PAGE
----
- The Washington Times - Friday, May 21, 2004

Excerpts of editorials from newspapers around the world:

Jyllands-Posten

Britain’s Tony Blair

COPENHAGEN — British prime ministers don’t typically last long.

Not so much because of the voters as the internal struggles, which historically have dominated Britain’s two dominant parties, Labor and Conservative.

Tony Blair is still in 10 Downing Street, but on the back benches of Parliament, members of his Labor Party are raising a ruckus. Mr. Blair’s biggest problem is the U.S.-led invasion of Iraq and his support of President George W. Bush.

What started as a strong political and military alliance, which played a major role in Denmark’s decision to join the war against Saddam Hussein, is now a liability from which Mr. Blair cannot distance himself.

The British apparently did not participate in the scandalous treatment of prisoners at the Abu Ghraib prison, but the fallout from the furor has reached Downing Street.

Asahi Shimbun

India’s elections

TOKYO — Power changed hands in India, as the ruling Bharatiya Janata Party took a drubbing in the latest general election. The rival Congress party will take over after an interval of eight years.

What brought about the upset? There may be a variety of causes, but the most important may have been that voters who could not share in the benefits of economic growth turned against the BJP government.

While many developing countries tended to have dictatorial governments and heavy-handed politics for the sake of economic development, India has seized opportunities for development by building on a free society. … Developing countries that aspire to be rich have much to learn from the Indian way.

Being thrown out of power, Prime Minister Atal Behari Vajpayee said he would extend a helping hand as long as the new government’s efforts are in the national interests. His words are suggestive of the richness in India’s experience in democracy and his confidence in its future.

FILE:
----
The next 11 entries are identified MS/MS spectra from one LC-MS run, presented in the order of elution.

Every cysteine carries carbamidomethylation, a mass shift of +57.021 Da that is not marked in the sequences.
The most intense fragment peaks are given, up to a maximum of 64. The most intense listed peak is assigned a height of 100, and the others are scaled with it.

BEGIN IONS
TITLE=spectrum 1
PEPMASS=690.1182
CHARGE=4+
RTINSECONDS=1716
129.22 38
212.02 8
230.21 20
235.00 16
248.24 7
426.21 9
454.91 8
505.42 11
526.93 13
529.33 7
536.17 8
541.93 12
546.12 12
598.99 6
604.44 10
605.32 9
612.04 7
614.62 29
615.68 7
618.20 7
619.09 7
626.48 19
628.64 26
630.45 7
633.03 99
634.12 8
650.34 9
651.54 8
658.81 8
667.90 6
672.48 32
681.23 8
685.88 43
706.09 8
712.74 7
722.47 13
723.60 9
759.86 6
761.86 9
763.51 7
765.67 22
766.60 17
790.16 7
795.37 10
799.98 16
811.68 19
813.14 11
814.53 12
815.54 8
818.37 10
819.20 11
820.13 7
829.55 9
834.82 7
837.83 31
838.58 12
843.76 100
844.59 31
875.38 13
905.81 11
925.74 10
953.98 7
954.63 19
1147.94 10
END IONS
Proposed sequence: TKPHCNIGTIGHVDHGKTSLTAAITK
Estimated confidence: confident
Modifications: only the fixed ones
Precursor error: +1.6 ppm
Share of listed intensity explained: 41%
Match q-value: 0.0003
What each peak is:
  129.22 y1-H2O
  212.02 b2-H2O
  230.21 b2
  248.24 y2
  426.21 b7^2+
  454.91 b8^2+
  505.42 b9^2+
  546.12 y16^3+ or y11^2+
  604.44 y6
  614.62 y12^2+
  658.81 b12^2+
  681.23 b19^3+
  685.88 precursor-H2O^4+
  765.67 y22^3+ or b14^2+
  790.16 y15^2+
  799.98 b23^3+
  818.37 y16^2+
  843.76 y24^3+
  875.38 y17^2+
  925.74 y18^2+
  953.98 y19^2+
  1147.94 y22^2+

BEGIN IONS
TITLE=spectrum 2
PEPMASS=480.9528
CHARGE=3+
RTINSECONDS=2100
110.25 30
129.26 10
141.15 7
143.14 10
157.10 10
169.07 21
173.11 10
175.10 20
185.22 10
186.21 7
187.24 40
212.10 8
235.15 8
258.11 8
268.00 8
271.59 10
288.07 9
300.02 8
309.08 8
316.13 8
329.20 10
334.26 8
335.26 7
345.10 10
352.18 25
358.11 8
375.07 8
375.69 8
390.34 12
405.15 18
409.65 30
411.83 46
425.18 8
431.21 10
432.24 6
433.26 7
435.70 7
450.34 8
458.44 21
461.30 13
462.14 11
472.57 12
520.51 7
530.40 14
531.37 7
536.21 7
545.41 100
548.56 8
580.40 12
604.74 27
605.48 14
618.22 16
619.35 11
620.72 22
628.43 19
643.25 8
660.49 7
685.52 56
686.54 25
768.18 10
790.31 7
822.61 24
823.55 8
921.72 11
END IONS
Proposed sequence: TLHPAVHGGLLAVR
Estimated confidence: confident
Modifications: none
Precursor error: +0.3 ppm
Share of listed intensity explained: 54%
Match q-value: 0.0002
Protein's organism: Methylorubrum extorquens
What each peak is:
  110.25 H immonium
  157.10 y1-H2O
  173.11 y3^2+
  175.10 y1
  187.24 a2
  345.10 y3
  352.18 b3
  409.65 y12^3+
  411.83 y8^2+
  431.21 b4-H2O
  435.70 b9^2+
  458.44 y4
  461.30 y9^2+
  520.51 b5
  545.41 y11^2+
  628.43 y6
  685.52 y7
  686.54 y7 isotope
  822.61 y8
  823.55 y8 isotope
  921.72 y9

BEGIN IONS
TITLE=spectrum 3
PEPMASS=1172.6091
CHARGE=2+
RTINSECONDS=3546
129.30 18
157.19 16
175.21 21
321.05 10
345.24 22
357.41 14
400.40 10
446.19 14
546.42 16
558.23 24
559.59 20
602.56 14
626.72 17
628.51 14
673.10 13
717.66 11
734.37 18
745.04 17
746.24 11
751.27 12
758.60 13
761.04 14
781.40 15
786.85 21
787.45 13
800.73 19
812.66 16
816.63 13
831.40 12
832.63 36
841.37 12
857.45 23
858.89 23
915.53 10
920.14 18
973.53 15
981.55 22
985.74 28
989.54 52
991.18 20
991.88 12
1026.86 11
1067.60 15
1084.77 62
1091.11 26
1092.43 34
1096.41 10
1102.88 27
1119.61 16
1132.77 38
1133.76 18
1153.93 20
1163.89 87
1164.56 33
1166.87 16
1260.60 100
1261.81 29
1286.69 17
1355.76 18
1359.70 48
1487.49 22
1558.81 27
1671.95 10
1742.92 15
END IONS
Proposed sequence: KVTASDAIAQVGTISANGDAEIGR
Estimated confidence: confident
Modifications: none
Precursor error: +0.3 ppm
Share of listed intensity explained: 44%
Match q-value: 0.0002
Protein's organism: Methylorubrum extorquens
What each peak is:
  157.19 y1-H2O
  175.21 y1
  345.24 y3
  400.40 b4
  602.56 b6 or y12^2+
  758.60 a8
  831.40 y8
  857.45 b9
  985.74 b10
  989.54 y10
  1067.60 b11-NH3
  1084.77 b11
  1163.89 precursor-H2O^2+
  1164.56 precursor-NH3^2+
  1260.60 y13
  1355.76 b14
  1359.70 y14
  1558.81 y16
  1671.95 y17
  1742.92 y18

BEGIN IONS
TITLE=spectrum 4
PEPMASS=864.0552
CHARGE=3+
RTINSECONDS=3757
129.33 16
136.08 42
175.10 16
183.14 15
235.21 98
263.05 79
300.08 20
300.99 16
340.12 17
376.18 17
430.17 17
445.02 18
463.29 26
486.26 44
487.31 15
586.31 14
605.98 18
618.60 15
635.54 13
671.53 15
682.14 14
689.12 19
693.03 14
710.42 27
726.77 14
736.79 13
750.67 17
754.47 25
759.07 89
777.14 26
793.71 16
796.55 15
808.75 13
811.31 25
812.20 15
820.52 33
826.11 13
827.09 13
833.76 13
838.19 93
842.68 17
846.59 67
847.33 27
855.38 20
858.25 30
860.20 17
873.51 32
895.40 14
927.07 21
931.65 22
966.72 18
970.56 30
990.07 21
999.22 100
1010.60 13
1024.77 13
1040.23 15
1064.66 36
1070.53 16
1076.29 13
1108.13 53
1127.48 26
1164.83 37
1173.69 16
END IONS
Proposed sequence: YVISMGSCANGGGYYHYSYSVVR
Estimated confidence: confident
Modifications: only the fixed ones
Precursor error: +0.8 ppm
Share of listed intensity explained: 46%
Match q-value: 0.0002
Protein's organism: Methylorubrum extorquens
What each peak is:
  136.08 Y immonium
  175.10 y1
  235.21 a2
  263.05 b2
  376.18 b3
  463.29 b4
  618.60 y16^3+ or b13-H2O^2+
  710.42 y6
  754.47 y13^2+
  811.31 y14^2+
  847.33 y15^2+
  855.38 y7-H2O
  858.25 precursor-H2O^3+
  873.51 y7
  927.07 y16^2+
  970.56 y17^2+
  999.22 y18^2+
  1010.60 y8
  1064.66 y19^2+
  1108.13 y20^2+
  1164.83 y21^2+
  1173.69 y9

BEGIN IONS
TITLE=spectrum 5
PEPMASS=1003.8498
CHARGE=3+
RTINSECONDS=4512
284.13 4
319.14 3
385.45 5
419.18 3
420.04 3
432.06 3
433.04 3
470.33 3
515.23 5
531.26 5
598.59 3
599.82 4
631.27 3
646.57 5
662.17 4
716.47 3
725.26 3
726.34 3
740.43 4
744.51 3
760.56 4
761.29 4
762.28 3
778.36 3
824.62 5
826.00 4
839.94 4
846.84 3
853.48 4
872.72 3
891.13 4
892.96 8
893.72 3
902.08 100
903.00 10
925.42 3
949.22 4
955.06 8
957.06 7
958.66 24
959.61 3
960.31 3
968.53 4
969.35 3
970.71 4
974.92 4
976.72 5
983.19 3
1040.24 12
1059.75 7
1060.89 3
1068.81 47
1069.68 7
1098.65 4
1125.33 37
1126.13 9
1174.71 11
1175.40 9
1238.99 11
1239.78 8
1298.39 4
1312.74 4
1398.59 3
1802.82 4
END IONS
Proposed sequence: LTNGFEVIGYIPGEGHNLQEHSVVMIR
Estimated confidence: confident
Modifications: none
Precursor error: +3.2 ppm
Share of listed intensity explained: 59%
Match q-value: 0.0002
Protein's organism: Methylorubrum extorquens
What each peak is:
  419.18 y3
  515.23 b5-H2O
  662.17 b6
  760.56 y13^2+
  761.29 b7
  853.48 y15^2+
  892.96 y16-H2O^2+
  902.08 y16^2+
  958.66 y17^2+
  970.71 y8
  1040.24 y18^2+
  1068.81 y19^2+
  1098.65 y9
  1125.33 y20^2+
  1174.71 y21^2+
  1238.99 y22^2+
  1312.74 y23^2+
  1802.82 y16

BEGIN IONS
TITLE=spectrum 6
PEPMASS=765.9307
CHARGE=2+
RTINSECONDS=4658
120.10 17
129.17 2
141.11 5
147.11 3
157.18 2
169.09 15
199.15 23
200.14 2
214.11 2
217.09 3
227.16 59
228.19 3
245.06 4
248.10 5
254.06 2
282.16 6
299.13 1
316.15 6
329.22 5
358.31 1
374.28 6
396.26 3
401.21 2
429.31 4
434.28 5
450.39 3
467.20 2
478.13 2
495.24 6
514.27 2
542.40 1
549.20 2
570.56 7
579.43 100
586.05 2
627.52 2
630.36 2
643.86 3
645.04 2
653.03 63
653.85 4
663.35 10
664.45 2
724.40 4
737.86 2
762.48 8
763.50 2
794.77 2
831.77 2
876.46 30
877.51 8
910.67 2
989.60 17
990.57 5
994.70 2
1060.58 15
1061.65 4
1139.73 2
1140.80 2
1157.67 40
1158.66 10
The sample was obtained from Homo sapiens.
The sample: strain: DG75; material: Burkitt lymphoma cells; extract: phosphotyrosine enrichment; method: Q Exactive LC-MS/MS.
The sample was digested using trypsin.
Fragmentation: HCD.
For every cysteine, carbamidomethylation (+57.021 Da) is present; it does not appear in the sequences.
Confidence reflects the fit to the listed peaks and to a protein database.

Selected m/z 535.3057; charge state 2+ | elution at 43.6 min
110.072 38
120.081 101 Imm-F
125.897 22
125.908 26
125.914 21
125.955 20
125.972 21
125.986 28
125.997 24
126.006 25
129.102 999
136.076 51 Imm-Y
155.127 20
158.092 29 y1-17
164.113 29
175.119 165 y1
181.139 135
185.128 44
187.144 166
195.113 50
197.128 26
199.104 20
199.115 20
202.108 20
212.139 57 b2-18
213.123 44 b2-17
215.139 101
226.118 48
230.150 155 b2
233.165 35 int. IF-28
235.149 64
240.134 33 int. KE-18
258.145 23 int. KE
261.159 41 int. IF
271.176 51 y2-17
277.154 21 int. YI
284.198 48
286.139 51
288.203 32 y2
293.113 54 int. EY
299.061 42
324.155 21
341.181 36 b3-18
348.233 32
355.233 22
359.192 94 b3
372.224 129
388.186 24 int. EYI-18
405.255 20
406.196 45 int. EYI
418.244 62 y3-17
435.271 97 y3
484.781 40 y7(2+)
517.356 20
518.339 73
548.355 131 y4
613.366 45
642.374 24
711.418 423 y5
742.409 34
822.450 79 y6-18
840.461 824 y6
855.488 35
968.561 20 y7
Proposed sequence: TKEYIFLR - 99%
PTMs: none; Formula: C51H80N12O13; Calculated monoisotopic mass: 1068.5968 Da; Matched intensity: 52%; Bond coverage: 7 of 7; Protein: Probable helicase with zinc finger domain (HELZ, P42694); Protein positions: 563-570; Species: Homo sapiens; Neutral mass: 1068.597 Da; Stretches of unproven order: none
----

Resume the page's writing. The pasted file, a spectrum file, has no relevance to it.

Jordan Times

Beheading of American hostage

AMMAN — The beheading of American Nicholas Berg by an Iraqi group chanting “God is great,” shown on a videotape, is a horrific act of the greatest magnitude.

The killing in cold blood was ostensibly committed to retaliate for the abuse and torture of Iraqi prisoners by U.S. soldiers in the Abu Ghraib prison. But the murder of a civilian cannot and will not avenge the abuse of so many Iraqi prisoners, an act which, when made public, shocked the entire world.

Taking the life of a man who obviously had nothing to do with the prison conditions in Iraq only trivializes the Iraqis’ ordeal. … It is also likely to weaken the case for bringing to justice those responsible for the inhumane treatment of detainees.

Madness must stop. … The perpetrators of crime must be brought to justice. Whoever and wherever they are.

Dagens Nyheter

The U.S. setbacks in Iraq

STOCKHOLM — As the writer Aime Cesaire pointed out almost half a century ago: Colonialism is decivilizing the colonialist and brutalizing him, and raises hidden instincts of violence, racism and moral relativism.

Many American decision-makers seem to believe, however, that American colonialism has an innate benevolence that will make it more successful than its evil predecessor, European colonialism.

But they forget that “the white man’s burden” in Europe often was pushed by lofty ideals of [Christian] morality, in the form of the Enlightenment. …

Maybe something good can come out of the terrible photos from Abu Ghraib. At best, it gives the United States a crash course in the dialectics of colonialism. From this experience, new joint international strategies may be born, strategies with both good intentions and good methods.

There is no “white man’s burden” in Iraq, but there is surely a common global responsibility.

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